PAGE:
|These insights about team composition and other learnings from building capabilities collaboratively will be shared at the 2018 Carnegie Foundation Summit on Improvement in Education, April 3-5. Attend StriveTogether’s workshop, Building Improvement Science Capability Across Communities to Achieve Systems Change, on Thursday, April 5, at 10:15 a.m. PT.|
When I was in fourth grade, we played kickball almost every day at recess. There was a boy named Derek who was always picked first; he could kick the ball the farthest. Ashley was picked next as the fastest runner; then Dan, the precision pitcher. Even as 9-year-olds, we intentionally built our teams to achieve our intended result: to win the game! The same intentionality is needed when bringing together local leaders and other community members to collaboratively improve educational outcomes for kids.
Local partnerships across the StriveTogether Cradle to Career Network work hard to ensure the right individuals and organizations are involved in efforts to advance their result: ensuring every child has the opportunities he or she needs to be successful, from cradle to career. The same process applies when communities participate in StriveTogether programs, such as the StriveTogether Leadership Program or Impact and Improvement Networks, which build the capabilities of cross-sector leaders and practitioners.
StriveTogether uses a team-based approach when strengthening professionals’ skills to get better results for kids. This isn’t professional development where participants spend a day watching a PowerPoint presentation and then put the training binder in the bottom desk drawer. Each community selects a cradle-to-career outcome to work on (what StriveTogether calls the team’s “result”), and team members immediately apply the competencies and skills they are learning to improve that result. The work they do in the leadership program or improvement network is intended to be their “real work,” not a side project. That’s why team composition is so important.
Over the past few years, StriveTogether has seen teams excel or struggle in capability-building programs because of their composition. Here are some initial learnings on how to build the most effective cross-sector team to accelerate results for kids:
Each team member should have a clear connection to the result.
Don’t invite Jim to be a part of the team just because you like Jim or because Jim is always involved. If your result is third-grade reading, be clear on what Jim’s specific contribution to early grade literacy is.
This doesn’t mean your team should only include the “usual suspects,” like teachers or principals. For example, The Road Map Project’s StriveTogether Leadership Program team included a representative from its local housing authority. This employee works on educational programs in the housing complexes that are home to many of the students they are trying to support. Work groups in Austin addressing kindergarten readiness had participants from health and mental health organizations so that they were able to address key factors contributing to a child’s development. Involving multiple sectors and organizations will ensure the team is able to leverage a variety of resources, perspectives and strategies. These individuals can work on how they can best align their actions over the course of the leadership program or improvement network.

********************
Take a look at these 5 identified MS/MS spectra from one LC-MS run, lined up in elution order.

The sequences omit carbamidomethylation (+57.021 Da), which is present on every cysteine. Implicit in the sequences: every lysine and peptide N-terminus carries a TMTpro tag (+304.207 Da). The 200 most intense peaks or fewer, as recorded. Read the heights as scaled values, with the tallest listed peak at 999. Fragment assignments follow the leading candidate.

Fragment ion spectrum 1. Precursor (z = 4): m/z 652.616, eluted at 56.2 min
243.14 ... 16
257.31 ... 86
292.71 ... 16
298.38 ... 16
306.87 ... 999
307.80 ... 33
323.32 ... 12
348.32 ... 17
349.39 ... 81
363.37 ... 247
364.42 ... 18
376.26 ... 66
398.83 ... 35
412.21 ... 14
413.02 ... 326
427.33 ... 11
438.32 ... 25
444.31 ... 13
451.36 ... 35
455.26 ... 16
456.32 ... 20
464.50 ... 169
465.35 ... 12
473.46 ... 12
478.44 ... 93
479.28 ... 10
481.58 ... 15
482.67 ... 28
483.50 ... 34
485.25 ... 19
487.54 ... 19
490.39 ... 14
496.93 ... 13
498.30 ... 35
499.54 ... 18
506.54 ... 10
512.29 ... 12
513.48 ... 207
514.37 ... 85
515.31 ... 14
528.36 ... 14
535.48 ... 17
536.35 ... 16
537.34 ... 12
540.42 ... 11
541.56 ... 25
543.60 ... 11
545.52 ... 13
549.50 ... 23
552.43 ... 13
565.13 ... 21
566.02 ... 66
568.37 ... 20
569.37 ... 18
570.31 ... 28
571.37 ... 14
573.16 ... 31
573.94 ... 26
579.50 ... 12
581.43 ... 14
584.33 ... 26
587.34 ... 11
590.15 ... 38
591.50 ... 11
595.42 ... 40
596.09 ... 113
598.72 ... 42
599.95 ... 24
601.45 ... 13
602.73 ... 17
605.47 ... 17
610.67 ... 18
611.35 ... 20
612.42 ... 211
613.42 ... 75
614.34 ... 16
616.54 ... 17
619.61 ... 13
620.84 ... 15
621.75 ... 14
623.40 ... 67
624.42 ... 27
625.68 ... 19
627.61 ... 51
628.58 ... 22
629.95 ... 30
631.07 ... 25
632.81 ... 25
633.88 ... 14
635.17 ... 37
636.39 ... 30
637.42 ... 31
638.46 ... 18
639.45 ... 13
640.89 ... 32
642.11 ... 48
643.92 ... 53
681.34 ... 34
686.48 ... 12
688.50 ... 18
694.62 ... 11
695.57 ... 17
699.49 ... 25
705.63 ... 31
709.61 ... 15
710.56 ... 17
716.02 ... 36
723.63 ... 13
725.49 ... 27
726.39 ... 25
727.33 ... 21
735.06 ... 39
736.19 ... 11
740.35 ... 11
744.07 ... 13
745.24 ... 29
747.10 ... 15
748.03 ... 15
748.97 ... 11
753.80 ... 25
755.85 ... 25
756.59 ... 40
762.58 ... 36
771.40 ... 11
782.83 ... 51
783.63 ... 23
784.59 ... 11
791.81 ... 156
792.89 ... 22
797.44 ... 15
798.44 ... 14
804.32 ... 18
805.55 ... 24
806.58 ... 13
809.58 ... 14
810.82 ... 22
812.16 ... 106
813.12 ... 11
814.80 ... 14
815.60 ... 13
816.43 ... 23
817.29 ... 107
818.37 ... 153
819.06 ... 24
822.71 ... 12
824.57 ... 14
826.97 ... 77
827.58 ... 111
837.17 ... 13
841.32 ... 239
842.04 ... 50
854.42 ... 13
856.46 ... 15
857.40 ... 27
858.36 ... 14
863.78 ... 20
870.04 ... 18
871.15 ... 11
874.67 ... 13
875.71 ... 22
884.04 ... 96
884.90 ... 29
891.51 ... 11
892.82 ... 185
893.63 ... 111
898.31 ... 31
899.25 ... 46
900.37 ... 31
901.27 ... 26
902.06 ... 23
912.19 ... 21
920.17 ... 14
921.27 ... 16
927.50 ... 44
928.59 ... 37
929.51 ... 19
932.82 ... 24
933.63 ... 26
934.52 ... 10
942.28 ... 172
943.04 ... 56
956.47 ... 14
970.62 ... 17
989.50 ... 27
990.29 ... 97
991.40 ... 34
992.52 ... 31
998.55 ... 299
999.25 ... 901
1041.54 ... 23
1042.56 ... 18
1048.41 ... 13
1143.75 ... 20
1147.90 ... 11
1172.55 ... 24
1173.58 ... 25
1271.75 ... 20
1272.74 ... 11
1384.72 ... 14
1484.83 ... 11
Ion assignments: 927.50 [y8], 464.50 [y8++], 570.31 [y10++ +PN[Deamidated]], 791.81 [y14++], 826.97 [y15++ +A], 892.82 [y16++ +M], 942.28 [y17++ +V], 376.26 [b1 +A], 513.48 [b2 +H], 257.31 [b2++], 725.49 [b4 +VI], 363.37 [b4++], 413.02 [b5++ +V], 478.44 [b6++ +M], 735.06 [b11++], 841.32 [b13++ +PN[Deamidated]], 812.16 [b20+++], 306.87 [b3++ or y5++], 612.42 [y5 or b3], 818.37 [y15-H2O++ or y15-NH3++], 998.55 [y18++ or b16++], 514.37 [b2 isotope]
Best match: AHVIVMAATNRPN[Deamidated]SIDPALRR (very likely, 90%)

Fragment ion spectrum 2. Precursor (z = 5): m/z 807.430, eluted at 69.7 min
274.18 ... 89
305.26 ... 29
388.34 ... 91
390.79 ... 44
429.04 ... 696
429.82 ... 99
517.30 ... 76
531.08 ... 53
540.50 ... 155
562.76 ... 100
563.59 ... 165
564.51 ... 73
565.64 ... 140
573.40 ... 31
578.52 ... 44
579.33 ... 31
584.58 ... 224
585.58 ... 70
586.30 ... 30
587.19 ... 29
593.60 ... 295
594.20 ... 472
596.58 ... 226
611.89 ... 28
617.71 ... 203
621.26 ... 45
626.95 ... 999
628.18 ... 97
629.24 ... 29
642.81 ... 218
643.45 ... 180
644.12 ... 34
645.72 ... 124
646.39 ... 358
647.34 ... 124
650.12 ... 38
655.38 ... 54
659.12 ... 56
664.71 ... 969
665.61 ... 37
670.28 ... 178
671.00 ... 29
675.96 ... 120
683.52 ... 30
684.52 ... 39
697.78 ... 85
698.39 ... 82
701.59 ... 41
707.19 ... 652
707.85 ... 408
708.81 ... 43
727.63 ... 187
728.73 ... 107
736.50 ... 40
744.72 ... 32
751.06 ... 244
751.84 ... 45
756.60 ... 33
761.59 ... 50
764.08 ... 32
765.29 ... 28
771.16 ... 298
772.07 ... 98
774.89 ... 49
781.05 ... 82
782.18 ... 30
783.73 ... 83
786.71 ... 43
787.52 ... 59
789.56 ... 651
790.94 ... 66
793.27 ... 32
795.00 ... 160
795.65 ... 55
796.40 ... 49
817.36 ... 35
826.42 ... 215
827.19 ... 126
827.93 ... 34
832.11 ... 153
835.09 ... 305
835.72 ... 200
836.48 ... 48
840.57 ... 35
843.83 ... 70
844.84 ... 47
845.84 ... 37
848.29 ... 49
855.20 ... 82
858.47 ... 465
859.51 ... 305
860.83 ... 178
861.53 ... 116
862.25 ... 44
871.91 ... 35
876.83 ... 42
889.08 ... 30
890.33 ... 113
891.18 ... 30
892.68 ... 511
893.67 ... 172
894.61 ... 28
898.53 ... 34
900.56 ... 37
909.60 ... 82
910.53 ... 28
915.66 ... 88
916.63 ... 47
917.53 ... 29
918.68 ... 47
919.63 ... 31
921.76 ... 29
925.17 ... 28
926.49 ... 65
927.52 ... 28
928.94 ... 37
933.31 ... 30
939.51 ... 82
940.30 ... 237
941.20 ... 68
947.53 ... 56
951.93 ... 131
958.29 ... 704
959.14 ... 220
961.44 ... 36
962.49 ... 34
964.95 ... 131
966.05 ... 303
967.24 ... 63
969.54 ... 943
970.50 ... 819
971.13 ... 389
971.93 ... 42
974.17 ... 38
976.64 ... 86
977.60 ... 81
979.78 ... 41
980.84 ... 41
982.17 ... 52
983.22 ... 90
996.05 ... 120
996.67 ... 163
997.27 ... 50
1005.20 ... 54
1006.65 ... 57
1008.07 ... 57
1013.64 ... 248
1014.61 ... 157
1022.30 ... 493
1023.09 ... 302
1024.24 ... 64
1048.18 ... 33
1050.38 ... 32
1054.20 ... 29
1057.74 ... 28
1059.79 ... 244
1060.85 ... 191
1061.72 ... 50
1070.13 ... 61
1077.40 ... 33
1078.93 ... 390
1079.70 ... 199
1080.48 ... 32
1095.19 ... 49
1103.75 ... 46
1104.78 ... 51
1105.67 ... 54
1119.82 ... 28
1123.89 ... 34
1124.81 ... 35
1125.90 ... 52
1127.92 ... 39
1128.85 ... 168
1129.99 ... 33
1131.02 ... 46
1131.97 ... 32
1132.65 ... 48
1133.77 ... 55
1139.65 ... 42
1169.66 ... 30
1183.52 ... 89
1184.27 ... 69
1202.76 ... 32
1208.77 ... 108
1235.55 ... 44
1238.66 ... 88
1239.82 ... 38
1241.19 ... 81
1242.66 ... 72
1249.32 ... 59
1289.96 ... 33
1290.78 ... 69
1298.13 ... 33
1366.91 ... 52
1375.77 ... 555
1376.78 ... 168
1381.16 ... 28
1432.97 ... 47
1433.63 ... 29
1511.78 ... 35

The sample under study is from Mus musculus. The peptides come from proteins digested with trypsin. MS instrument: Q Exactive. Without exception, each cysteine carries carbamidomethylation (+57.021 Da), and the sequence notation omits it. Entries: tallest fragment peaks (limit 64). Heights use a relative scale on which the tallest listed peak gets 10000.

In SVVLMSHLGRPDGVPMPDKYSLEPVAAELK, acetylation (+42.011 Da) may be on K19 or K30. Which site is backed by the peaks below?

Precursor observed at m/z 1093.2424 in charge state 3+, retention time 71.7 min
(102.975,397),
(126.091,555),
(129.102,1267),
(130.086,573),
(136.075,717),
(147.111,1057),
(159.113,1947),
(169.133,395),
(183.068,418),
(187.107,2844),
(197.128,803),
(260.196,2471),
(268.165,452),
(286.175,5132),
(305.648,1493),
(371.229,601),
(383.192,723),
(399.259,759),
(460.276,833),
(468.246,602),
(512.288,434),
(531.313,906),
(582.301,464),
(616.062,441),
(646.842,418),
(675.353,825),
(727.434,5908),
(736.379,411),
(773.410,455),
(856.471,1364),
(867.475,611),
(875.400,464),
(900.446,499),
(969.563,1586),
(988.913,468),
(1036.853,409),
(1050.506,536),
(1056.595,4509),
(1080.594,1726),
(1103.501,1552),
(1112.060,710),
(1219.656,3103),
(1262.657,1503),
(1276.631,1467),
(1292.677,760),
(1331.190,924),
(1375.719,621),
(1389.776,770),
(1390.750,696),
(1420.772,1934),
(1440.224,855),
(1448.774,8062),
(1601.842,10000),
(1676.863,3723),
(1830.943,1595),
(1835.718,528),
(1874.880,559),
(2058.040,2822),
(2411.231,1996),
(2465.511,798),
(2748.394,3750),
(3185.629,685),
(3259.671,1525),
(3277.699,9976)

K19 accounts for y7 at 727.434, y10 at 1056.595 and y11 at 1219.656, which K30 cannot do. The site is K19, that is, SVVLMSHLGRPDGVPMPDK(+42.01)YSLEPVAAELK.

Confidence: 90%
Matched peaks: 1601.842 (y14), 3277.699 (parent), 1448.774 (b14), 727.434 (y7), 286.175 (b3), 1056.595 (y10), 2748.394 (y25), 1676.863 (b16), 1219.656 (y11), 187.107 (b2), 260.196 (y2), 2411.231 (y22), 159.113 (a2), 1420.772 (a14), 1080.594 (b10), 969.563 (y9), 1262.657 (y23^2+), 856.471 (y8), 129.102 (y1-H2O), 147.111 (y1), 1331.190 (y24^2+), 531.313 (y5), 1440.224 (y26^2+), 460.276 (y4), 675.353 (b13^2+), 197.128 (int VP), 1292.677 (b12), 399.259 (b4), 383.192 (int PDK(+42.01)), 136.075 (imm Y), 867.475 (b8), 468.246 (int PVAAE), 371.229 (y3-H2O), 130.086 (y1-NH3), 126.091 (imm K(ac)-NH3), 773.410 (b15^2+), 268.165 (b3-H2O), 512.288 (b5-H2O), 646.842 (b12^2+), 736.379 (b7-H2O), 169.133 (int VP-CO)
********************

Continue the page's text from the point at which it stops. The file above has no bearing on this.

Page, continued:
Nevertheless, you should be able to say, “We are forming a team to work on (this result), and Jim, we would like you be to on the team because (Jim’s direct connection to the result.)”
The team should include individuals with various levels of authority and closeness to the result.
Often when brainstorming potential team members, the first list of names is a “who’s who” of your local education or nonprofit community, such as school district superintendents, executive directors of nonprofits or prominent funders.
These are all important players who will need to be involved in the work, but StriveTogether has found that the most effective teams have representation of both leaders and practitioners.
The reason this combination works is because the team can tackle the work from multiple angles. Often having direct access to kids, practitioners bring unique perspectives about the challenges that need to be solved and are often best -equipped to test changes on the ground. The leaders on the team can help scale and spread effective practices discovered through those small tests but also are engaged in tackling systemic changes needed to improve the result.